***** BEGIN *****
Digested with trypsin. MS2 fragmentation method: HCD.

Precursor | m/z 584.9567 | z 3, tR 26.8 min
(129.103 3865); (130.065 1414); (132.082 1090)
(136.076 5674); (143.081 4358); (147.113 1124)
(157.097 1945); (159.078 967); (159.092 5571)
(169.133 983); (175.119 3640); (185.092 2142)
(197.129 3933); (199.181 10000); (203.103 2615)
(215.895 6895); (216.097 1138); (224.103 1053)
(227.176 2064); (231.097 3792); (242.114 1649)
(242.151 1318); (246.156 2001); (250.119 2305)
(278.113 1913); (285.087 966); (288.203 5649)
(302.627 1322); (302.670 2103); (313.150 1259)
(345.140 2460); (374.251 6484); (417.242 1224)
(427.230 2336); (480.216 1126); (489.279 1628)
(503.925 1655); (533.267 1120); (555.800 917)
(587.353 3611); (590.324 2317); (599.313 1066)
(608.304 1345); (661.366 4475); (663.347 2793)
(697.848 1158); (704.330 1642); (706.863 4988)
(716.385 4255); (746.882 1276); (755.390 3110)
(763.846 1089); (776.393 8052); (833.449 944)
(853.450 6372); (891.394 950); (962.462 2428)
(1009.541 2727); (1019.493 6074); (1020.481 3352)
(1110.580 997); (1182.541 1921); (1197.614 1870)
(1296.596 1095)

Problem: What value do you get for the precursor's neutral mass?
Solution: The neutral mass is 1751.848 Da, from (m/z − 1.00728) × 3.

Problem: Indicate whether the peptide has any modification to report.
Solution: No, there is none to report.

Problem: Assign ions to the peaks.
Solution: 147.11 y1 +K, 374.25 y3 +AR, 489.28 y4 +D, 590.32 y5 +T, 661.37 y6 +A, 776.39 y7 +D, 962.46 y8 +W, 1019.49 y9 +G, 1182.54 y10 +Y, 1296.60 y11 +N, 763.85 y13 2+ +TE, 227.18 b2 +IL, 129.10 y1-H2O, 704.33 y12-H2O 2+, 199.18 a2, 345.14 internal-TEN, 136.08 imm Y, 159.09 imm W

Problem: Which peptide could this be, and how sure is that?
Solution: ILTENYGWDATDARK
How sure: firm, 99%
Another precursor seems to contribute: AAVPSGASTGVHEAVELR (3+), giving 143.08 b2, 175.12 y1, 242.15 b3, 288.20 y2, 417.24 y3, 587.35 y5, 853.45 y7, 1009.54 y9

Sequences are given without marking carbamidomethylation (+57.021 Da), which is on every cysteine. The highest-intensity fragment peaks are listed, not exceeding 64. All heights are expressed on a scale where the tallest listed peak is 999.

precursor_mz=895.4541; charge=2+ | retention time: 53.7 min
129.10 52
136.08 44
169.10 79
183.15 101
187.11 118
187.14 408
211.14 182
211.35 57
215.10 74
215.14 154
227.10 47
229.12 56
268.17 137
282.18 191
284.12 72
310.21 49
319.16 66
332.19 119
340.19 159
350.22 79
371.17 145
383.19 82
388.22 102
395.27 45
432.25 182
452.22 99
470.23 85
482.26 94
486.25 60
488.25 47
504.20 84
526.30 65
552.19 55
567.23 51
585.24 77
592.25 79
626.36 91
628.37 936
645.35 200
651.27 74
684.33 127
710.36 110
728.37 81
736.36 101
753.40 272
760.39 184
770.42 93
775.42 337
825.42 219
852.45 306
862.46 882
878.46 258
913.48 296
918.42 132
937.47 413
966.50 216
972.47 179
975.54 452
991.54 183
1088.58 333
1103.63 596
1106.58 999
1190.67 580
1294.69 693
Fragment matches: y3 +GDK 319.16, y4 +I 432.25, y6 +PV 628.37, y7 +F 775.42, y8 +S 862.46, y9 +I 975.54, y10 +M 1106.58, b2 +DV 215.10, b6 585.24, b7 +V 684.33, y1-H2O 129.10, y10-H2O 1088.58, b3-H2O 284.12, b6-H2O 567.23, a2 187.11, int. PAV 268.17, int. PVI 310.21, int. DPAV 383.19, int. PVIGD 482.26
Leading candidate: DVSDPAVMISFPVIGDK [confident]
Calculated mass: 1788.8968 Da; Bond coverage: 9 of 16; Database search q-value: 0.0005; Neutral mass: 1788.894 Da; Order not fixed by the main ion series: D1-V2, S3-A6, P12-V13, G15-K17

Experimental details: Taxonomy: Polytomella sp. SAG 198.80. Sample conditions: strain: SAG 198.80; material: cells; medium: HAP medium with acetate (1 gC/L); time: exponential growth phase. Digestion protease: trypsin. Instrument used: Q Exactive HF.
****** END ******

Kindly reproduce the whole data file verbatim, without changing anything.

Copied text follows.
Digested with trypsin. MS2 fragmentation method: HCD.

Precursor | m/z 584.9567 | z 3, tR 26.8 min
(129.103 3865); (130.065 1414); (132.082 1090)
(136.076 5674); (143.081 4358); (147.113 1124)
(157.097 1945); (159.078 967); (159.092 5571)
(169.133 983); (175.119 3640); (185.092 2142)
(197.129 3933); (199.181 10000); (203.103 2615)
(215.895 6895); (216.097 1138); (224.103 1053)
(227.176 2064); (231.097 3792); (242.114 1649)
(242.151 1318); (246.156 2001); (250.119 2305)
(278.113 1913); (285.087 966); (288.203 5649)
(302.627 1322); (302.670 2103); (313.150 1259)
(345.140 2460); (374.251 6484); (417.242 1224)
(427.230 2336); (480.216 1126); (489.279 1628)
(503.925 1655); (533.267 1120); (555.800 917)
(587.353 3611); (590.324 2317); (599.313 1066)
(608.304 1345); (661.366 4475); (663.347 2793)
(697.848 1158); (704.330 1642); (706.863 4988)
(716.385 4255); (746.882 1276); (755.390 3110)
(763.846 1089); (776.393 8052); (833.449 944)
(853.450 6372); (891.394 950); (962.462 2428)
(1009.541 2727); (1019.493 6074); (1020.481 3352)
(1110.580 997); (1182.541 1921); (1197.614 1870)
(1296.596 1095)

Problem: What value do you get for the precursor's neutral mass?
Solution: The neutral mass is 1751.848 Da, from (m/z − 1.00728) × 3.

Problem: Indicate whether the peptide has any modification to report.
Solution: No, there is none to report.

Problem: Assign ions to the peaks.
Solution: 147.11 y1 +K, 374.25 y3 +AR, 489.28 y4 +D, 590.32 y5 +T, 661.37 y6 +A, 776.39 y7 +D, 962.46 y8 +W, 1019.49 y9 +G, 1182.54 y10 +Y, 1296.60 y11 +N, 763.85 y13 2+ +TE, 227.18 b2 +IL, 129.10 y1-H2O, 704.33 y12-H2O 2+, 199.18 a2, 345.14 internal-TEN, 136.08 imm Y, 159.09 imm W

Problem: Which peptide could this be, and how sure is that?
Solution: ILTENYGWDATDARK
How sure: firm, 99%
Another precursor seems to contribute: AAVPSGASTGVHEAVELR (3+), giving 143.08 b2, 175.12 y1, 242.15 b3, 288.20 y2, 417.24 y3, 587.35 y5, 853.45 y7, 1009.54 y9

Sequences are given without marking carbamidomethylation (+57.021 Da), which is on every cysteine. The highest-intensity fragment peaks are listed, not exceeding 64. All heights are expressed on a scale where the tallest listed peak is 999.

precursor_mz=895.4541; charge=2+ | retention time: 53.7 min
129.10 52
136.08 44
169.10 79
183.15 101
187.11 118
187.14 408
211.14 182
211.35 57
215.10 74
215.14 154
227.10 47
229.12 56
268.17 137
282.18 191
284.12 72
310.21 49
319.16 66
332.19 119
340.19 159
350.22 79
371.17 145
383.19 82
388.22 102
395.27 45
432.25 182
452.22 99
470.23 85
482.26 94
486.25 60
488.25 47
504.20 84
526.30 65
552.19 55
567.23 51
585.24 77
592.25 79
626.36 91
628.37 936
645.35 200
651.27 74
684.33 127
710.36 110
728.37 81
736.36 101
753.40 272
760.39 184
770.42 93
775.42 337
825.42 219
852.45 306
862.46 882
878.46 258
913.48 296
918.42 132
937.47 413
966.50 216
972.47 179
975.54 452
991.54 183
1088.58 333
1103.63 596
1106.58 999
1190.67 580
1294.69 693
Fragment matches: y3 +GDK 319.16, y4 +I 432.25, y6 +PV 628.37, y7 +F 775.42, y8 +S 862.46, y9 +I 975.54, y10 +M 1106.58, b2 +DV 215.10, b6 585.24, b7 +V 684.33, y1-H2O 129.10, y10-H2O 1088.58, b3-H2O 284.12, b6-H2O 567.23, a2 187.11, int. PAV 268.17, int. PVI 310.21, int. DPAV 383.19, int. PVIGD 482.26
Leading candidate: DVSDPAVMISFPVIGDK [confident]
Calculated mass: 1788.8968 Da; Bond coverage: 9 of 16; Database search q-value: 0.0005; Neutral mass: 1788.894 Da; Order not fixed by the main ion series: D1-V2, S3-A6, P12-V13, G15-K17

Experimental details: Taxonomy: Polytomella sp. SAG 198.80. Sample conditions: strain: SAG 198.80; material: cells; medium: HAP medium with acetate (1 gC/L); time: exponential growth phase. Digestion protease: trypsin. Instrument used: Q Exactive HF.